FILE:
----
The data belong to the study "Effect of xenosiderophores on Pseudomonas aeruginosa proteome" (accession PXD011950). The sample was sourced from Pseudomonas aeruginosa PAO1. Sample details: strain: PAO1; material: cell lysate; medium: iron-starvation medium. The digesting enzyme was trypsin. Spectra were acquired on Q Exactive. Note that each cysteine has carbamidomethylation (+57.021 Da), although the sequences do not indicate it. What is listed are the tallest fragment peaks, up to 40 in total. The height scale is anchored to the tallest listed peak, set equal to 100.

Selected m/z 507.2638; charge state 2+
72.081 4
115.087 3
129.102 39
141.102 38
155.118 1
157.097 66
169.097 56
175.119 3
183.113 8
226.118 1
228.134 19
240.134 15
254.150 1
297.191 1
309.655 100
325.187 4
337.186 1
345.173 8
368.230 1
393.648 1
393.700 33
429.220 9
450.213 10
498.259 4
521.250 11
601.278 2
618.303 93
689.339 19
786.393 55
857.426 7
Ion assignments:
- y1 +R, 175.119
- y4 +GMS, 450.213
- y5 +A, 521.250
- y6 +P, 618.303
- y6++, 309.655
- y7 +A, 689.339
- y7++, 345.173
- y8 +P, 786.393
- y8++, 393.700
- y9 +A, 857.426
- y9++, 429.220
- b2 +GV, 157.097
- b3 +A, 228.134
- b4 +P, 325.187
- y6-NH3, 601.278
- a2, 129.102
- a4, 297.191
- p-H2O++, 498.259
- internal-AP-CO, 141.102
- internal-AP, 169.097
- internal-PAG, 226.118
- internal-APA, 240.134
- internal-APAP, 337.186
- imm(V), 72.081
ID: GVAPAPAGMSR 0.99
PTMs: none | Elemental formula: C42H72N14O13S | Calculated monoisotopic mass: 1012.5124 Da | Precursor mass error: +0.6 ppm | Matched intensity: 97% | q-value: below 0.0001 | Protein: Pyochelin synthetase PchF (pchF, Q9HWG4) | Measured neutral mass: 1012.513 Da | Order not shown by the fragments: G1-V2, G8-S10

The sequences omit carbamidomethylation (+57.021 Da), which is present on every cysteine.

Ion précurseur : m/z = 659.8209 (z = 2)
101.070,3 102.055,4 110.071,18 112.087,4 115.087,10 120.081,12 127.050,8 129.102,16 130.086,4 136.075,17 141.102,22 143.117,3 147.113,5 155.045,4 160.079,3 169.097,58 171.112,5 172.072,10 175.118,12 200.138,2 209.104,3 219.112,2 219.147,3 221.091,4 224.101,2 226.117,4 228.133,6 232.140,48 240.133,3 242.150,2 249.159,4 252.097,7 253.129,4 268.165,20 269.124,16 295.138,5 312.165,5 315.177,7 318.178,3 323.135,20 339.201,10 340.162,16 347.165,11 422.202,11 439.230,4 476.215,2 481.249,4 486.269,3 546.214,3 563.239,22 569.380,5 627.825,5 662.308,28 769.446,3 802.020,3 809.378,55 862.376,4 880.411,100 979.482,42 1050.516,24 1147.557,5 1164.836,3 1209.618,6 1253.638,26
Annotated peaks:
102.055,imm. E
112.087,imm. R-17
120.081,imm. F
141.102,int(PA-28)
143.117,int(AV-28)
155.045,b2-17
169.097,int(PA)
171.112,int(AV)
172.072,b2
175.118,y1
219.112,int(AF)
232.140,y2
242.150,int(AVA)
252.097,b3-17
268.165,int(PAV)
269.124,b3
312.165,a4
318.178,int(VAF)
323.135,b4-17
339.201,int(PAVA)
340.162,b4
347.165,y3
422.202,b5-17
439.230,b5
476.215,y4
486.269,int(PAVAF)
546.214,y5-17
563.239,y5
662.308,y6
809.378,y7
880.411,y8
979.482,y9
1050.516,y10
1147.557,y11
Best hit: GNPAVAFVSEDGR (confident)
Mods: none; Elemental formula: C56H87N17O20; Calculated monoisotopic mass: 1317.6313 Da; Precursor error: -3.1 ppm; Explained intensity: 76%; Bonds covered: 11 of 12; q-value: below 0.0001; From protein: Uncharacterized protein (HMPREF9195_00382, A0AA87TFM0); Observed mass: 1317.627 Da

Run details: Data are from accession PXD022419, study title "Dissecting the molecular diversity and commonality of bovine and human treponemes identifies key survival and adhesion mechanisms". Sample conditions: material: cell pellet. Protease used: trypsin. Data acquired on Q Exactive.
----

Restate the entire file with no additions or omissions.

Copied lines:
The data belong to the study "Effect of xenosiderophores on Pseudomonas aeruginosa proteome" (accession PXD011950). The sample was sourced from Pseudomonas aeruginosa PAO1. Sample details: strain: PAO1; material: cell lysate; medium: iron-starvation medium. The digesting enzyme was trypsin. Spectra were acquired on Q Exactive. Note that each cysteine has carbamidomethylation (+57.021 Da), although the sequences do not indicate it. What is listed are the tallest fragment peaks, up to 40 in total. The height scale is anchored to the tallest listed peak, set equal to 100.

Selected m/z 507.2638; charge state 2+
72.081 4
115.087 3
129.102 39
141.102 38
155.118 1
157.097 66
169.097 56
175.119 3
183.113 8
226.118 1
228.134 19
240.134 15
254.150 1
297.191 1
309.655 100
325.187 4
337.186 1
345.173 8
368.230 1
393.648 1
393.700 33
429.220 9
450.213 10
498.259 4
521.250 11
601.278 2
618.303 93
689.339 19
786.393 55
857.426 7
Ion assignments:
- y1 +R, 175.119
- y4 +GMS, 450.213
- y5 +A, 521.250
- y6 +P, 618.303
- y6++, 309.655
- y7 +A, 689.339
- y7++, 345.173
- y8 +P, 786.393
- y8++, 393.700
- y9 +A, 857.426
- y9++, 429.220
- b2 +GV, 157.097
- b3 +A, 228.134
- b4 +P, 325.187
- y6-NH3, 601.278
- a2, 129.102
- a4, 297.191
- p-H2O++, 498.259
- internal-AP-CO, 141.102
- internal-AP, 169.097
- internal-PAG, 226.118
- internal-APA, 240.134
- internal-APAP, 337.186
- imm(V), 72.081
ID: GVAPAPAGMSR 0.99
PTMs: none | Elemental formula: C42H72N14O13S | Calculated monoisotopic mass: 1012.5124 Da | Precursor mass error: +0.6 ppm | Matched intensity: 97% | q-value: below 0.0001 | Protein: Pyochelin synthetase PchF (pchF, Q9HWG4) | Measured neutral mass: 1012.513 Da | Order not shown by the fragments: G1-V2, G8-S10

The sequences omit carbamidomethylation (+57.021 Da), which is present on every cysteine.

Ion précurseur : m/z = 659.8209 (z = 2)
101.070,3 102.055,4 110.071,18 112.087,4 115.087,10 120.081,12 127.050,8 129.102,16 130.086,4 136.075,17 141.102,22 143.117,3 147.113,5 155.045,4 160.079,3 169.097,58 171.112,5 172.072,10 175.118,12 200.138,2 209.104,3 219.112,2 219.147,3 221.091,4 224.101,2 226.117,4 228.133,6 232.140,48 240.133,3 242.150,2 249.159,4 252.097,7 253.129,4 268.165,20 269.124,16 295.138,5 312.165,5 315.177,7 318.178,3 323.135,20 339.201,10 340.162,16 347.165,11 422.202,11 439.230,4 476.215,2 481.249,4 486.269,3 546.214,3 563.239,22 569.380,5 627.825,5 662.308,28 769.446,3 802.020,3 809.378,55 862.376,4 880.411,100 979.482,42 1050.516,24 1147.557,5 1164.836,3 1209.618,6 1253.638,26
Annotated peaks:
102.055,imm. E
112.087,imm. R-17
120.081,imm. F
141.102,int(PA-28)
143.117,int(AV-28)
155.045,b2-17
169.097,int(PA)
171.112,int(AV)
172.072,b2
175.118,y1
219.112,int(AF)
232.140,y2
242.150,int(AVA)
252.097,b3-17
268.165,int(PAV)
269.124,b3
312.165,a4
318.178,int(VAF)
323.135,b4-17
339.201,int(PAVA)
340.162,b4
347.165,y3
422.202,b5-17
439.230,b5
476.215,y4
486.269,int(PAVAF)
546.214,y5-17
563.239,y5
662.308,y6
809.378,y7
880.411,y8
979.482,y9
1050.516,y10
1147.557,y11
Best hit: GNPAVAFVSEDGR (confident)
Mods: none; Elemental formula: C56H87N17O20; Calculated monoisotopic mass: 1317.6313 Da; Precursor error: -3.1 ppm; Explained intensity: 76%; Bonds covered: 11 of 12; q-value: below 0.0001; From protein: Uncharacterized protein (HMPREF9195_00382, A0AA87TFM0); Observed mass: 1317.627 Da

Run details: Data are from accession PXD022419, study title "Dissecting the molecular diversity and commonality of bovine and human treponemes identifies key survival and adhesion mechanisms". Sample conditions: material: cell pellet. Protease used: trypsin. Data acquired on Q Exactive.